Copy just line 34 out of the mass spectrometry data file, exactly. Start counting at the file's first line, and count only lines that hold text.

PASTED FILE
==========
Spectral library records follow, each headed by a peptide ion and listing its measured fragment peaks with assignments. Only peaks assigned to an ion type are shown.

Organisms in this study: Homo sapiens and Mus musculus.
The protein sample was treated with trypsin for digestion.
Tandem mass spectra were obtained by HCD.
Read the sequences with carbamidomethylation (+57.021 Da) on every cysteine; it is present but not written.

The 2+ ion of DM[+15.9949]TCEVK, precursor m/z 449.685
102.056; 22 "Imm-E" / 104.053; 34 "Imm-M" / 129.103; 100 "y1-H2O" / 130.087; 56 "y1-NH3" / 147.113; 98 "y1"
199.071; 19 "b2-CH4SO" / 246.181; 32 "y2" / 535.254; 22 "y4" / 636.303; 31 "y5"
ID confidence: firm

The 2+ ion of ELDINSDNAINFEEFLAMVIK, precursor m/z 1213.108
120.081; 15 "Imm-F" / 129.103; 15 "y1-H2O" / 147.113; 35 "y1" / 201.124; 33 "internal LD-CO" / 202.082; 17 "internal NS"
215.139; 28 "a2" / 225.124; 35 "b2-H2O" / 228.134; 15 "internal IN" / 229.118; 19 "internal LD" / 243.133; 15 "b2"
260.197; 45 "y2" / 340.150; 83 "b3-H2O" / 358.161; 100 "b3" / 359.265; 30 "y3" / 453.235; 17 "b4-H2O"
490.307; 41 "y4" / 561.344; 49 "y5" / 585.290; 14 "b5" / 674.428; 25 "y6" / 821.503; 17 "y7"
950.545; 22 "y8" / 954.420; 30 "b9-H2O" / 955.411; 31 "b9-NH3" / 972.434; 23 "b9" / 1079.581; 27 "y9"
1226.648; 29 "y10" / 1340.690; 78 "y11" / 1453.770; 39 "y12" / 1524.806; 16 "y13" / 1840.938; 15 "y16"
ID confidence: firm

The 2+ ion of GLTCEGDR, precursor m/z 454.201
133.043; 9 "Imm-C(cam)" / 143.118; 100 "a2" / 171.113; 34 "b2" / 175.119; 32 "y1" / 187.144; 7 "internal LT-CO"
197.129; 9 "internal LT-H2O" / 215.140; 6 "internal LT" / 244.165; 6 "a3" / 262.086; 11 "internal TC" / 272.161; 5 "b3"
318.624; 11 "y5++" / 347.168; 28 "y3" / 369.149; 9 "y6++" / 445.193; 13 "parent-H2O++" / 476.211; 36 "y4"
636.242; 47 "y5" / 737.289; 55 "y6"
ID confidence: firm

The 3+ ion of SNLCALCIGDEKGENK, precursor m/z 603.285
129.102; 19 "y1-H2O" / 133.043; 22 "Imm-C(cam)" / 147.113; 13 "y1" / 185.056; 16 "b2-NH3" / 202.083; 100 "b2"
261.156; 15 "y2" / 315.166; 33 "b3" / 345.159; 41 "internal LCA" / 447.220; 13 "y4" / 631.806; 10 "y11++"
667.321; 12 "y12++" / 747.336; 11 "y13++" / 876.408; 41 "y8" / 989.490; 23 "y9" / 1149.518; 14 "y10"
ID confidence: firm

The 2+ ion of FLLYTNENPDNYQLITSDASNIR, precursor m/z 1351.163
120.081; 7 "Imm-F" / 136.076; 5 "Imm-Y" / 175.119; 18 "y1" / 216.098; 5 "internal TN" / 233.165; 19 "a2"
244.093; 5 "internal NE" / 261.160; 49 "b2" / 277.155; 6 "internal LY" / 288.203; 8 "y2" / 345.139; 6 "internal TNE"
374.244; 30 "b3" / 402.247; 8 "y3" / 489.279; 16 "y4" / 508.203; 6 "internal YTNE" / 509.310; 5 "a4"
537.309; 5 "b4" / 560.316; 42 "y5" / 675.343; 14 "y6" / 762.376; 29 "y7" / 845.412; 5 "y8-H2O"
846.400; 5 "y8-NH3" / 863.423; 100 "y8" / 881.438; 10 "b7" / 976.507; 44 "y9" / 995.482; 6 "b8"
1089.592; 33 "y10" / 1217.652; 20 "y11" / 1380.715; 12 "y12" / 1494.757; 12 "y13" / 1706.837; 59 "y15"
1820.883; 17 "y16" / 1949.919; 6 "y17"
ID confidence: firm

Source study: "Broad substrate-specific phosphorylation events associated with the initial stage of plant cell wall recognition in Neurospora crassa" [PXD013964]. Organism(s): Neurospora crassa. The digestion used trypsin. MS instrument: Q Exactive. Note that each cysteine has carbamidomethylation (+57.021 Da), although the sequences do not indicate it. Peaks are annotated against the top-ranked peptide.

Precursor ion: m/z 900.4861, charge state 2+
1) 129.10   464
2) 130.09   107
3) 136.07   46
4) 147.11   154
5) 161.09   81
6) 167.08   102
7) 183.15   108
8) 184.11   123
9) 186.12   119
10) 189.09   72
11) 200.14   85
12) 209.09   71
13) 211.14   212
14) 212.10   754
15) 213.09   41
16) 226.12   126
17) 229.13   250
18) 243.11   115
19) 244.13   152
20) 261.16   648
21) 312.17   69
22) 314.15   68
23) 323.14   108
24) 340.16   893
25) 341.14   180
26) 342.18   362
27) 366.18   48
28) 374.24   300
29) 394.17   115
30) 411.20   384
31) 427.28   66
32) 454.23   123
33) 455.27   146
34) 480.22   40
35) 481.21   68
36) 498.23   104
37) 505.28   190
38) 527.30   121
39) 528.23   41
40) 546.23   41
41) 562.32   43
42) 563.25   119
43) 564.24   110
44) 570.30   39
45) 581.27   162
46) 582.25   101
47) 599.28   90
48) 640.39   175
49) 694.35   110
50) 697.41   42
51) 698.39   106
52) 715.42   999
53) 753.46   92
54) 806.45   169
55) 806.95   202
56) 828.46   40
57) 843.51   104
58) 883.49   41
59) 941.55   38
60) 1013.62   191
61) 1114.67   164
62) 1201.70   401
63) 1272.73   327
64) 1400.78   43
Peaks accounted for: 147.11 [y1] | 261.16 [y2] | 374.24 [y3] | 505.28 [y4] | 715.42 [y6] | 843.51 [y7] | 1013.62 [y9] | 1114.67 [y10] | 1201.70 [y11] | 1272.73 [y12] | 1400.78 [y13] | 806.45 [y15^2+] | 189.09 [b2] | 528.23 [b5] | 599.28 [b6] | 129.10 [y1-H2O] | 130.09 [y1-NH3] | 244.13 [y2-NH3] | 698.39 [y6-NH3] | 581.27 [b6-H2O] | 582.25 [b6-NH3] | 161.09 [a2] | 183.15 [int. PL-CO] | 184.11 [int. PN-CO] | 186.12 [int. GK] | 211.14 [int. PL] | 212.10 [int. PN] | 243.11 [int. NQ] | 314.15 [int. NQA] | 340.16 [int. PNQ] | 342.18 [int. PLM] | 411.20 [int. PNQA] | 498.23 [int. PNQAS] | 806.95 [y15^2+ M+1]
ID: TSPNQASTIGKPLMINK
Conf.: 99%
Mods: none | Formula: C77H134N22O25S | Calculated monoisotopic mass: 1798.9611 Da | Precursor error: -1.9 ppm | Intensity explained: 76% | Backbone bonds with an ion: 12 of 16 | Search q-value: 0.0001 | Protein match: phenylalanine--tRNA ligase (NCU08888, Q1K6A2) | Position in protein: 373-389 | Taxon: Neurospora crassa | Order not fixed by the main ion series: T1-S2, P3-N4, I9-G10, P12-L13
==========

846.400; 5 "y8-NH3" / 863.423; 100 "y8" / 881.438; 10 "b7" / 976.507; 44 "y9" / 995.482; 6 "b8"